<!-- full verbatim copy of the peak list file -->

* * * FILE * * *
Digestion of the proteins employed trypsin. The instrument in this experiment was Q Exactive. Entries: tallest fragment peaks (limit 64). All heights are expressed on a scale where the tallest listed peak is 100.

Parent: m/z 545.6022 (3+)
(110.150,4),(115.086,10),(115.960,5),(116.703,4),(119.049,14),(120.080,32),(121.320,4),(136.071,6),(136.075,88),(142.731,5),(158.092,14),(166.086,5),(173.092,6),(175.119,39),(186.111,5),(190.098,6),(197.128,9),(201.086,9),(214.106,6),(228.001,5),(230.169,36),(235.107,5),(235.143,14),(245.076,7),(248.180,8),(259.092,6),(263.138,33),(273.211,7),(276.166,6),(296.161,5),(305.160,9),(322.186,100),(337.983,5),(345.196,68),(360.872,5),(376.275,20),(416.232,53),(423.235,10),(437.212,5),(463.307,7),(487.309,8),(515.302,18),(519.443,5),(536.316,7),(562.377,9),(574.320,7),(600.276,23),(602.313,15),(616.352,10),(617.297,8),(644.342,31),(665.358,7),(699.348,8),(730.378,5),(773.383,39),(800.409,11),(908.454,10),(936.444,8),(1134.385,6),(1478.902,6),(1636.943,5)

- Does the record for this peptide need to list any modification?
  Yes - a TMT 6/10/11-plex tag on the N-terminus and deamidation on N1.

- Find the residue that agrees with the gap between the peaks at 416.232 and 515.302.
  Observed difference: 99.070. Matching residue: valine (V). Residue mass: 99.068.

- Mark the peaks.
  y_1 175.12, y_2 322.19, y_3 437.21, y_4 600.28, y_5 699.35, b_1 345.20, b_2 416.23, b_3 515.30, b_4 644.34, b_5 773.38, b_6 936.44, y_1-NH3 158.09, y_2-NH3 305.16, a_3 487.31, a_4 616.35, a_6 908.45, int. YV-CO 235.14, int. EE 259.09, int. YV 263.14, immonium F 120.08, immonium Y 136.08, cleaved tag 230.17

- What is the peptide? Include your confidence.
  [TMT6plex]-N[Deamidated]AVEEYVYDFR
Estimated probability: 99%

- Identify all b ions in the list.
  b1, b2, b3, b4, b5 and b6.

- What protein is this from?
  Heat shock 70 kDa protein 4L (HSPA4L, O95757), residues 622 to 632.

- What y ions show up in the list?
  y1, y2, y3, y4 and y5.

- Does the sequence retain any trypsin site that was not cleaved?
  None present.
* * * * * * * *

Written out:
Digestion of the proteins employed trypsin. The instrument in this experiment was Q Exactive. Entries: tallest fragment peaks (limit 64). All heights are expressed on a scale where the tallest listed peak is 100.

Parent: m/z 545.6022 (3+)
(110.150,4),(115.086,10),(115.960,5),(116.703,4),(119.049,14),(120.080,32),(121.320,4),(136.071,6),(136.075,88),(142.731,5),(158.092,14),(166.086,5),(173.092,6),(175.119,39),(186.111,5),(190.098,6),(197.128,9),(201.086,9),(214.106,6),(228.001,5),(230.169,36),(235.107,5),(235.143,14),(245.076,7),(248.180,8),(259.092,6),(263.138,33),(273.211,7),(276.166,6),(296.161,5),(305.160,9),(322.186,100),(337.983,5),(345.196,68),(360.872,5),(376.275,20),(416.232,53),(423.235,10),(437.212,5),(463.307,7),(487.309,8),(515.302,18),(519.443,5),(536.316,7),(562.377,9),(574.320,7),(600.276,23),(602.313,15),(616.352,10),(617.297,8),(644.342,31),(665.358,7),(699.348,8),(730.378,5),(773.383,39),(800.409,11),(908.454,10),(936.444,8),(1134.385,6),(1478.902,6),(1636.943,5)

- Does the record for this peptide need to list any modification?
  Yes - a TMT 6/10/11-plex tag on the N-terminus and deamidation on N1.

- Find the residue that agrees with the gap between the peaks at 416.232 and 515.302.
  Observed difference: 99.070. Matching residue: valine (V). Residue mass: 99.068.

- Mark the peaks.
  y_1 175.12, y_2 322.19, y_3 437.21, y_4 600.28, y_5 699.35, b_1 345.20, b_2 416.23, b_3 515.30, b_4 644.34, b_5 773.38, b_6 936.44, y_1-NH3 158.09, y_2-NH3 305.16, a_3 487.31, a_4 616.35, a_6 908.45, int. YV-CO 235.14, int. EE 259.09, int. YV 263.14, immonium F 120.08, immonium Y 136.08, cleaved tag 230.17

- What is the peptide? Include your confidence.
  [TMT6plex]-N[Deamidated]AVEEYVYDFR
Estimated probability: 99%

- Identify all b ions in the list.
  b1, b2, b3, b4, b5 and b6.

- What protein is this from?
  Heat shock 70 kDa protein 4L (HSPA4L, O95757), residues 622 to 632.

- What y ions show up in the list?
  y1, y2, y3, y4 and y5.

- Does the sequence retain any trypsin site that was not cleaved?
  None present.